SAN FRANCISCO — Getting the chief marketing officer and chief information officer of a major corporation to cooperate isn’t easy. But in an age where marketing technology can make a huge difference, it’s increasingly vital.
That was the message of a panel session at VentureBeat’s GrowthBeat 2014 event. Cammie Dunaway, the chief marketing officer of Mexico-based KidZania, said that she teamed up with her CIO to get better real-time information on customers that they could use as the basis for swift actions.
“If you are a CMO and are not excited and engaged with technology, I question how long you will be in the job,” Dunaway said. “It has changed in ways to help your job, and you can use technology to drive top line growth.” Nadine Dietz, senior vice president at the CMO Club and a fellow panelist, agreed.
KidZania creates role-playing theme parks for kids, with 80,000 square feet of space in places like shopping malls. Kids can learn how to be doctors or police officers, and they come back over and over again. KidZania has 16 theme parks around the world.
“We have collected data since 1999, and what is exciting is to use it to shift the consumers’ experience to be more real-time and personalized,” Dunaway said. “We use radio frequency identification (RFID) technology for each child and encourage them to join a loyalty program,” Dunaway said.
With that data, KidZania can greet kids by name, wish them a happy birthday, and engage with them beyond the theme park (with their parents’ permission). Kids can come back and see their bank statements and virtual currency earned from their “jobs” in the theme park. All of this use of real-time data required deep collaboration with the CIO, Dunaway said.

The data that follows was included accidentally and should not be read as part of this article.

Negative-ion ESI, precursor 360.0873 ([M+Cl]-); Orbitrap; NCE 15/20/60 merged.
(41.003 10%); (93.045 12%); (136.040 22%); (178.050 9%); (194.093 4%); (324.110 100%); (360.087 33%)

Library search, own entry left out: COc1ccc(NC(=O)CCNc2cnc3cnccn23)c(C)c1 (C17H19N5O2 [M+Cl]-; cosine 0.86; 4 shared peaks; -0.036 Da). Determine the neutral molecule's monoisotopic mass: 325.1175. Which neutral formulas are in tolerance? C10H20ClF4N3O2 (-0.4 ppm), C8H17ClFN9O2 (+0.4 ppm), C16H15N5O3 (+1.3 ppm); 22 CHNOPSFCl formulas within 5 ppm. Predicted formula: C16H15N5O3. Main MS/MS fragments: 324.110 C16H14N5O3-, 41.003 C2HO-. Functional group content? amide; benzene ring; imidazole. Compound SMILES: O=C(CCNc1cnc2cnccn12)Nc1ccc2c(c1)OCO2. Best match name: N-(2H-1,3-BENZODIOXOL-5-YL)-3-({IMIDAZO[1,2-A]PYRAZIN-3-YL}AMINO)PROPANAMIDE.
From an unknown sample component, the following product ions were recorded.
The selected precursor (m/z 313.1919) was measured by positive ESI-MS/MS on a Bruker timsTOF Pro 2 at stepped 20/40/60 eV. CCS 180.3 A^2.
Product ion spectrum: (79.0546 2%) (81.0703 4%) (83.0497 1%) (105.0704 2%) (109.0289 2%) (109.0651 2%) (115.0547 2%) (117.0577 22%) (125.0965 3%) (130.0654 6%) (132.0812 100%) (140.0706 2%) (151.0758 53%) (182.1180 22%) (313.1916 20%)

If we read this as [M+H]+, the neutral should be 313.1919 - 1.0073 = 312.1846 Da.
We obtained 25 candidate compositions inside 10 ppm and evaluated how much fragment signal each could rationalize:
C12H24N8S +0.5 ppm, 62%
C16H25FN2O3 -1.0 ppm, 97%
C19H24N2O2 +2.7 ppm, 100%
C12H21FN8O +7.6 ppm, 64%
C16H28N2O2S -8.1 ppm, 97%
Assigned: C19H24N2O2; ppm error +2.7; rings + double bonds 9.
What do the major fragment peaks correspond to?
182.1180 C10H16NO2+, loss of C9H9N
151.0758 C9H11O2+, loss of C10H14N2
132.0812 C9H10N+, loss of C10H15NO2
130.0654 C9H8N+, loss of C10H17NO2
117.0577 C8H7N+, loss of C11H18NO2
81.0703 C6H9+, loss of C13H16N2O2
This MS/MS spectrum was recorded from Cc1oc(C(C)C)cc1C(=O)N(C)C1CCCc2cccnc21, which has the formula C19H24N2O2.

“Getting big ideas is the easy part,” she said. “Making it work is where the challenge comes in. Before, queries took a day to run. Data was in different silos. Now we are able to change the experience for the consumer, based on what we know.”
Dietz said that surveys show this collaboration of CMOs and CIOs is a huge priority among executives as companies try to be more customer-oriented.
“It’s at the top of the list,” said Dietz, who is working with Gartner on new research for metrics on CIO-CMO collaboration. “This goes beyond the CIO and across the entire C-suite. It’s about shifting from being product-oriented to being customer-oriented.”
At KidZania, Dunaway said that she and the CIO now go to the CEO together to make their pitch for more investment in technology resources. To get a better understanding of the tech, Dunaway took a class on learning how to write code. “I needed to be able to talk the same language,” Dunaway said.